Friday, April 6, 2012

Favorite (four), part sixteen

Just like my other fifteen posts in this series, I want to take a second to single out the highlights of my recent film viewing.  Most I have been glad to finally see, but only very few have stayed with me. This series is my filter for those (and hopefully one or two will be good to someone else, too).

Manoel de Oliveira's The Strange Case of Angelica
My first experience with a de Oliveira film so I can't frame it alongside the rest of his work.  But what I can say is that I found it masterful - one of these late films by a great filmmaker that is deceptively simple (think Gertrud) where the formal simplicity belies a specificity and depth that are the true signs of greatness.  Most shocking to me was the vitality of the editing, always cutting away seconds earlier than expected, to produce a level of restraint so vital to the heavyweight feeling the film ends up producing for the viewer.  I could go on and on about the brilliance of metaphor here, de Oliveira's wonderful visual tics, and a cinema that is as mannered as Hartley's but as weighty as Dreyer's, but I'll wait to elaborate on those things until I have the pleasure of seeing a few more from this great Portuguese filmmaker.

Martin Scorsese's No Direction Home
This should go down as one of the greatest of all Scorsese films and the single best doc on Dylan.  It's moving, incredibly cinematic, and really captures the great one at his absolute, creative peak.  

Fred Niblo's The Mysterious Lady
I can keep it simple here.  Garbo is sexy personified in this very inventive and entertaining early work.  Want to understand the mystique around Garbo - this is a great place to start.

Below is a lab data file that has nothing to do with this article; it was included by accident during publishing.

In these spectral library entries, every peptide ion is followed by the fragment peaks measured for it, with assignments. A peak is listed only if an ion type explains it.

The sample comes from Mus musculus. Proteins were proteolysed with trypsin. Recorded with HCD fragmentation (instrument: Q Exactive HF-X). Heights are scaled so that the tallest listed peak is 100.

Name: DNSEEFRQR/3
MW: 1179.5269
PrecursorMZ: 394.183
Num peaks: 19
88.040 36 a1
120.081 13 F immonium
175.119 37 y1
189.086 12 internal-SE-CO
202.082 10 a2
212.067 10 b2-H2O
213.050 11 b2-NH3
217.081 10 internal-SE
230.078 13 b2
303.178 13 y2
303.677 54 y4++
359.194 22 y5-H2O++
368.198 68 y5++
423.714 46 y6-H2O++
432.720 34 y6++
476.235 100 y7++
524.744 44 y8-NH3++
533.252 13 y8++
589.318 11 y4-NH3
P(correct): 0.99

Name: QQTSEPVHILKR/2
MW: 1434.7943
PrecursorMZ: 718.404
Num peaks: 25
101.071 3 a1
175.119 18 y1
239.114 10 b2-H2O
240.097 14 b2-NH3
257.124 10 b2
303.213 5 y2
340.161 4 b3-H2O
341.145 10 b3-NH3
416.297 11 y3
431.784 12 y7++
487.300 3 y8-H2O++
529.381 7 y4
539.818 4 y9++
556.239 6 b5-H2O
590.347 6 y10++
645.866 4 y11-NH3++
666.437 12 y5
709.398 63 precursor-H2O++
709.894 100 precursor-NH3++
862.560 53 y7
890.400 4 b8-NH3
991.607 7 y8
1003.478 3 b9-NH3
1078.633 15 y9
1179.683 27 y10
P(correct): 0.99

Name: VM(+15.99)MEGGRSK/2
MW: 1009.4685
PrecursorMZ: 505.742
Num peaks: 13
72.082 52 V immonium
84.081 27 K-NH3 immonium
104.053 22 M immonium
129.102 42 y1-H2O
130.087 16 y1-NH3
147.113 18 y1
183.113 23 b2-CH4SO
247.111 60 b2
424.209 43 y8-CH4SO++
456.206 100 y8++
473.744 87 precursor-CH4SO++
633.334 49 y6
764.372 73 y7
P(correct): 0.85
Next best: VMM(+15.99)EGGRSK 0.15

Andre de Toth's Day of the Outlaw
Raw, dark, and artful, there's something absolutely uncompromising about De Toth's work here.  The tone almost makes you think you're watching a horror film, but the pacing and cinematography feel straight out of a European art film.  One of the most unique westerns I have ever seen and simply a key work of any genre.


  1. Thrilled to see an update here Jeffrey, though I know you've been busy. Your latest quartet is a great lot, with the Oliveira and de Toth in the top rank category. THE STRANGE CASE OF ANGELICA, which defty combines whimsy, mystery, humor and tragedy in a mix that's exclusive to one of the cinema's most incredible success stories. I love when you assert that Oliveira's visual style is as weighty as Dreyer's. De Toth's film is indeed one of the great art house westerns, and as you note it's uncompromising. Scorsese's Dylan film is the rank of Pennebaker's and Niblo's film does define Garbo.

    Splendid analysis here in a triumphant wrap!

  2. I share your enthusiasm for Angelica--it was the second Oliveira I saw and I fell in love with it. There's still many of his I need to see, but be sure to check out Abraham's Valley--probably the only one of his films that I've seen that I've liked even more than Angelica.

    Huge fan of the De Toth and Niblo too.

    Btw, I don't know your email address, but I'd love to talk about The Last Lullaby with you when you have a chance. Feel free to send me a line at

  3. Thanks so much, Sam - always an amazing addition when you're around. I can't thank you enough for all the support!

  4. Peter, I will definitely check out Abraham's Valley very soon. Already have it in the queue. Thanks, by the way, for putting some of these on my radar!

  5. Jeffrey--

    My thoughts and prayers are with you at this time. I hope the sorm has skirted around your location. It seems there is always a new adventure down there, but not the kind you would favor. I'm sorry youve had to endure this.

  6. Thanks so much, for the thoughts. I'm so sorry I'm just now responding. Fortunately, Shreveport was spared this time around, but south of us, of course, is still dealing with a good amount of flooding and power losses for many, many people. Your kindness and support mean so much. Thanks, Sam!